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Maryland Lawmakers Review Police Standards, Practices

Before Maryland lawmakers began to focus on police policies and procedures, Del. Vanessa Atterbeary told a short story about police harassing her father and assaulting her brother.

The Montgomery County delegate also mentioned how she was once stopped and questioned by several police officers after leaving a bank “because a Black woman had committed a crime nearby.”

Atterbeary read off several names of Blacks killed by police officers during the first virtual meeting Tuesday of a work group assembled to assess police reform and accountability in the state.

The death of George Floyd, who was killed last month when a Minneapolis police officer knelt on his neck for nearly nine minutes, has sparked nationwide protests over other Blacks killed by police such as Breonna Taylor in Louisville, Kentucky; Ahmaud Arbery in Glynn County, Georgia; and Eric Garner in New York City. Lawmakers subsequently have begun to present policy recommendations, such as a budget cut of $150 million for the Los Angeles Police Department.

Locally, Prince George’s County Executive Angela Alsobrooks proposes to reallocate $20 million from the police department capital budget toward operating a mental health and substance abuse facility.

Now the Maryland legislature, which is overwhelmingly Democrat, plans to craft similar bills once the Maryland General Assembly convenes in January.

Exactly one week before Tuesday’s meeting, House Speaker Adrienne Jones along with all 98 Democrats in the House signed a letter to Republican Gov. Larry Hogan to request he sign an executive order to require officers to intervene when another officer uses excessive force, ban the use of chokeholds and ban police shooting at vehicles, unless for deadly force against another person.

During Tuesday’s meeting, it was pointed out that the 24-member Maryland State Training and Standards Commission is made primarily of law enforcement officials that oversee rules and regulations of other police agencies.

Charles County Sheriff Terry D. Berry, also acting chair of the commission, said police agencies “were encouraged” to revise policies such as implementing “sanctity of life.”

Berry said officers are given use for force training that began in the police academy. In addition, he said the use of chokeholds are not taught nor approved by the commission.

Some delegates remain skeptical, especially when some policies aren’t required.

Del. David Moon (Montgomery County) gave an example on the no-knock warrant rule.

“It basically says it’s unreasonable as long as the officers have been trained. Clearly, that’s now what we intended, but maybe that’s what happens when we hand rule-making off to a body composed mainly of law enforcement with no teeth,” he said. “We’ve sort of set up a regime where we’re doing rules without teeth.”

Berry said a provision in the law allows officers to enter a home if they observe violence.

Another member of the work group, Del. Gabriel Acevero (D-Montgomery County), least three times asked Berry and Albert Liebno, acting executive director of the commission, if the state has a specific law on limiting the use of force by officers.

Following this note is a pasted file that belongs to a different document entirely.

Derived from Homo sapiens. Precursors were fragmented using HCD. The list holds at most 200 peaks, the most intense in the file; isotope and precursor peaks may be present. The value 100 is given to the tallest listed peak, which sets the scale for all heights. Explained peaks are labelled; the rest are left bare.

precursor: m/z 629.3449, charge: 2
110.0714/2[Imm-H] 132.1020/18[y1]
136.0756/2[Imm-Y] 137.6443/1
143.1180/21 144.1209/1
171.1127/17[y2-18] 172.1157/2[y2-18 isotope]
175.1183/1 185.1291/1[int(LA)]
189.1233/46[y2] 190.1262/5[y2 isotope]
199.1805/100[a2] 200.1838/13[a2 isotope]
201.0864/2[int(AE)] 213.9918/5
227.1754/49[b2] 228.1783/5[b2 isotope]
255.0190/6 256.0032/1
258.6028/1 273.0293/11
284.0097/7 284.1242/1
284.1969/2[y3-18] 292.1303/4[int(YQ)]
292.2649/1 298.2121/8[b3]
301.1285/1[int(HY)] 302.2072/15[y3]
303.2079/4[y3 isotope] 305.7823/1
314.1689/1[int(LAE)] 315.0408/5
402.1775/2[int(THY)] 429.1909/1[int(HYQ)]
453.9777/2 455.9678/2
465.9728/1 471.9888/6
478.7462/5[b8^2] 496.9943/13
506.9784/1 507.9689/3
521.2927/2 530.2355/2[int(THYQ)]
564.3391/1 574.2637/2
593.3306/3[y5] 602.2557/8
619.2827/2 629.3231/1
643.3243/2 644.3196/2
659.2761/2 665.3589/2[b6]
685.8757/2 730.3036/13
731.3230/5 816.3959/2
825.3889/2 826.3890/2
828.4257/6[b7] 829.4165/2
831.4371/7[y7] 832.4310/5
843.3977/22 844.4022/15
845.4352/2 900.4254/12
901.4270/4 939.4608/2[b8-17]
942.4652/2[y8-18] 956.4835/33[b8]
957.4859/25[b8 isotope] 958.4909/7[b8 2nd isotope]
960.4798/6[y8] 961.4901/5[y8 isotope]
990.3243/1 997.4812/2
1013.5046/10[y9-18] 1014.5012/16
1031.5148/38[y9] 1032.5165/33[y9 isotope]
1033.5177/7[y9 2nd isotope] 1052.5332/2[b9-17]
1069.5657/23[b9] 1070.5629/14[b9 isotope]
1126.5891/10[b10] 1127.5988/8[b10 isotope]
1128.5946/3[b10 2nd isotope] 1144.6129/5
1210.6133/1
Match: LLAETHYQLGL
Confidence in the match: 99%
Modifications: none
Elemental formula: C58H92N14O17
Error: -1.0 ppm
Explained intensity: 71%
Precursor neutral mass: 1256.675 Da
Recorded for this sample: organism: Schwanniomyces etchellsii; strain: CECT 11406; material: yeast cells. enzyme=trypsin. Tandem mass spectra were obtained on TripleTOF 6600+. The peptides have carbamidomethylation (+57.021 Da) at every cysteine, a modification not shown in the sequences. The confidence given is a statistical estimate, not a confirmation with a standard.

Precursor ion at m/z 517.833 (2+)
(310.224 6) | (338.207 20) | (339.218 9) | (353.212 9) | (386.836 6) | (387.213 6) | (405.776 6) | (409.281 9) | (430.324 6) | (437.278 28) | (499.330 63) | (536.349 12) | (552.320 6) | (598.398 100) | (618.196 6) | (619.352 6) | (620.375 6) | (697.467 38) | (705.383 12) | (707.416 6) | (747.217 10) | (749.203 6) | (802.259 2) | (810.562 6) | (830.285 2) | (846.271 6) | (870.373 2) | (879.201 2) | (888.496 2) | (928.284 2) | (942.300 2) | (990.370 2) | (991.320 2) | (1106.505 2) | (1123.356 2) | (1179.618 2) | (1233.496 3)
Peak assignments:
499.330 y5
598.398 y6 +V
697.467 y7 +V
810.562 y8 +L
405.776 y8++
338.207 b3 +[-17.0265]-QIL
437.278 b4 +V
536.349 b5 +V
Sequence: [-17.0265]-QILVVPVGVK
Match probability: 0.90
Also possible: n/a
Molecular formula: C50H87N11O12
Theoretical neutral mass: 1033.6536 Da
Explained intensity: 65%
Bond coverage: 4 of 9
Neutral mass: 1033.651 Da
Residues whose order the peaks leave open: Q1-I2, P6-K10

Berry said it’s part of best practices such as using words to de-escalate a situation and “empty-hand” tactics where an officer has nothing in his or her hand.

“It’s always encouraged not to use physical force,” he said. “But during those particular times to using a minimum amount of force [under the law].”

After Liebno summarized various training officers conduct, he said “no” to Acevedo’s question.

Acevero continues to pursue “Anton’s Law,” a comprehensive piece of police reform legislation named after 19-year-old Anton Black, who died while in police custody on Maryland’s Eastern Shore.

The measure, not passed this year during an abrupt ending to the session because of the coronavirus pandemic, would allow citizen and other complaints on police shootings to become public and incorporate specific standards on use of force by officers. In addition, Acevero plans to present legislation to repeal the Law Enforcement Officers Bill of Rights.

Del. Debra Davis (D-Charles County) asked how many states incorporate the officers bill of rights.

Neither Berry nor Liebno didn’t know, but Davis did —16, she said.

“If that statute was repealed, would that affect the employment rights of officers?” Davis said.

Berry deferred to legal counsel.

The next meeting is scheduled July 16 and a public hearing set for Aug. 6.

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William J. Ford – Washington Informer Staff Writer

I decided I wanted to become a better writer while attending Bowie State University and figured that writing for the school newspaper would help. I’m not sure how much it helped, but I enjoyed it so much I decided to keep on doing it, which I still thoroughly enjoy 20 years later. If I weren’t a journalist, I would coach youth basketball. Actually, I still play basketball, or at least try to play, once a week. My kryptonite is peanut butter. What makes me happy – seeing my son and two godchildren grow up. On the other hand, a bad call made by an official during a football or basketball game makes me throw up my hands and scream. Favorite foods include pancakes and scrambled eggs which I could eat 24-7. The strangest thing that’s ever happened to me, or more accurately the most painful, was when I was hit by a car on Lancaster Avenue in Philadelphia. If I had the power or money to change the world, I’d make sure everyone had three meals a day. And while I don’t have a motto or favorite quote, I continue to laugh which keeps me from driving myself crazy. You can reach me several ways: Twitter @jabariwill, Instagram will_iam.ford2281 or e-mail, wford@washingtoninformer.com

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